Cathy, thanks for the link, the following is from the page of the link and seems to indicate yet a THIRD Thomas / Alexander McKee Pennsylvania family:
According to what the author has been able to learn, the facts and circumstances in these very early years, documented in somewhat more abundant fashion than other material that crossed his desk in the past five years, proclaim the descent of the line of the Rushville, Illinois, McKees, which is the author’s (of Book of McKees) line, thus:
1. Alexander McKee, who fought at the Battle of the Boyne in 1690, near Drogheda in East Ireland, was an officer of William, Prince of Orange, according to a genealogical article quoted a few pages hence. There can be little doubt that he and his brothers belonged to the Strathnaver MacKays, because one of them who died in 1706 and was buried at Carncastle in Antrim caused arms containing the three bears’ head of Lord Reay to be carved on his monument. Unfortunately that particular monument has either weathered away or crumbled, for it no longer exists at Carncastle. However, the hiatus is bridged by the act of the Ulster King of Arms, Sir Neville Wilkinson, who confirmed arms in 1912 to a descendant, John Reginald McKee, in Ireland. They were grounded on the arms claimed on the 1706 monument of which either a potograph or a drawing probably existed in 1912. In 1956, the late King of Arms in Ireland, Sir Gerald Wollaston, K.C.B., K.C.V.O., granted arms similarly grounded, and containing the three bears’ heads as their principal charge, to another descendant of one of the four McKee brothers who were Boyne veterans, H. Malcom McKee of Bangor, North Ireland.
A monument bearing the date of 1756 also stodd in the churchyard at Carncastle, bearing the name of a boy Robert McKee and the same Mackay arms. The author discovered a drawing of these arms in the Ulster Journal of Archaeology, Vol VI, No. 1, p. 240, January 1900. They are reproduced in Book of McKee. Thus, we possess sound proof that the four McKee brothers who fought at the Boyne considered themselves part of the Strathnaver and Reay branch of the Clan Mackay, and moreover believed themselves entitled to adopt the clan’s armoral bearings. Lord Reay has been the title borne by the head of this branch of the Mackays since 1628. The proof is already probably as complete as it will ever be that the four McKee brothers were younger sons of that branch.
If Alexander McKee and his son Thomas came to America as early as 1707 which one account indicates, then it is reasonable to suppose that Thomas was the eldest son and fourteen to eighteen years of age at the time. We do find persuasive evidence that they arrived sometime between 1707 and 1734, and we know that Alexander, the Boyne veteran, died in 1740. The 1707 date is suggested from an article in American Biography (1928), The American Historical Society, Inc., Vol 31, p. 181, which is quoted further on in this chapter.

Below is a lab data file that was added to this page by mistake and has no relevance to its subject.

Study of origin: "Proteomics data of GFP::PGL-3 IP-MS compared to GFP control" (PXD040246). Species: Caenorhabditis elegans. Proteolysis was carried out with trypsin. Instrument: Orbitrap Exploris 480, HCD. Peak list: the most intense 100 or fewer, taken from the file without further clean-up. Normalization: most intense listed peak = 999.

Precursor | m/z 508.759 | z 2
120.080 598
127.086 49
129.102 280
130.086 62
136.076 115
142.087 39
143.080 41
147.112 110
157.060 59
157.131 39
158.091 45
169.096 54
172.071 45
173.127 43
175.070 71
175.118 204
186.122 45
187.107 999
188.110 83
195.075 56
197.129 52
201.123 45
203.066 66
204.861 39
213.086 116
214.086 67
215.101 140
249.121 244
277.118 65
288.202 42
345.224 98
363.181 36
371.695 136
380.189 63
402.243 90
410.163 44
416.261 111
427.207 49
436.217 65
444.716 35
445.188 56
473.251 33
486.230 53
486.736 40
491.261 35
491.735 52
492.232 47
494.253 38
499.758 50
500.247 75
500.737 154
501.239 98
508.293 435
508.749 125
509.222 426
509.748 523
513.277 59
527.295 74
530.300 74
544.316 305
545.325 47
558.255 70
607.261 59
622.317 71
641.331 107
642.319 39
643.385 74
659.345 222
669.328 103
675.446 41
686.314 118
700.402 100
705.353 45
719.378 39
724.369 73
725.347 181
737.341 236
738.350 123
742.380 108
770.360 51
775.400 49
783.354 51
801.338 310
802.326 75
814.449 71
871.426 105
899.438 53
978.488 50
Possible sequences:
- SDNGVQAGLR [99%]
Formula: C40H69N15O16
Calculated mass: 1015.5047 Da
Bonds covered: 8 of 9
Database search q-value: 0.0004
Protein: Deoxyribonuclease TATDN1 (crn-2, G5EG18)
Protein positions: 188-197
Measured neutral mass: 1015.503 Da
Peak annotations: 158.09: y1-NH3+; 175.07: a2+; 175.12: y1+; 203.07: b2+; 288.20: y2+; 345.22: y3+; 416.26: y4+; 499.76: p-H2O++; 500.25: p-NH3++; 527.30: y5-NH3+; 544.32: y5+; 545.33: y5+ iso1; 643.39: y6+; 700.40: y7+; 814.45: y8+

On the other hand, according to information supplied by the Genealogical Section of the State Library of Harrisburgh, Pennsylvania:
Alexander McKee, born about 1665, died 1740. lived in County Antrim, Ireland. Came to America and settled in Donegal, Lancaster County, prior to 1735. His son Thomas McKee was born in Ireland about 1695, and came to America with his father; and with them was Alexander, young son of Thomas. Thomas was a farmer and Indian trader. He died in Harrisburg in 1770 (actually 1769 as his son Alexander was his administrator when he appreared in Orphans Court, Dec 6, 1769) He married first in Ireland with issue. He married next an Indian woman, with issue. (As will appear elsewhere, James McKee was one of the children of this marriage, and since Mrs Fredrick in her American Revolutionary soldiers of Franklin County, Pennsylvania, opined that James McKee was in some way related to Hugh McKee, the latter and the son of the former, James McKee, Junior, having married Nesbitt sisters, it is the authors conclusion that Hugh McKee and James McKee, Sr were probably brothers, and sons of Thomas McKee of McKee’s Half Falls. Their half-brother (Colonel) Alexander McKee may have been from an Irish or Scot mother, one account having him born in Ireland circa 1720, although two other accounts say or imply Alexander was born in America. However, James McKee and Hugh McKee would have been borne by Thomas McKee’s second wife, a Shawnee girl; of course they could have been brothers of Thomas, as Alexander McKee Sr.’s will shows he had other children) Children of his Irish wife: Alexander, born in Ireland about 1720, died 1799. Alexander married an Indian woman with issue. Children by (Thomas McKees) second marriage: Catherine, married Greydon, issue: Elizabeth; Nancy; James born 1755, died 1834; married first an Indian woman, with issue; married second, Elizabeth Verner (1769-1809) with issue”.
In the above mentioned biographical sketch in American Biography - the statement is made that Thomas McKee’s father, who although unnamed in that particular sketch is named in the Eleanor Guthrie Reed papers reposing in the State Library at Harrisburg, Pennsylvania, as Alexander McKee (a) died after engaging for 35 years in the fur-trading business with his son Thomas McKee ; and, (b) that Thomas McKee thereafter “continued the business at McKees half Falls, in what is now Snyder County Pennsylvania, where he established a trading store. He had his business at this place in 1742, although it is believed that he had established a branch of his father’s business there six years before his death”.
This would date th"send of pasted portion.
Those wishing to read further may link on Cathy's message that I replied to here.Sure would be good to have some of the McKee experts wade in here to help Cathy and myself with some documentation and court records reference numbers.This is all way too confusing as to these McKee men of the 1700's in PA.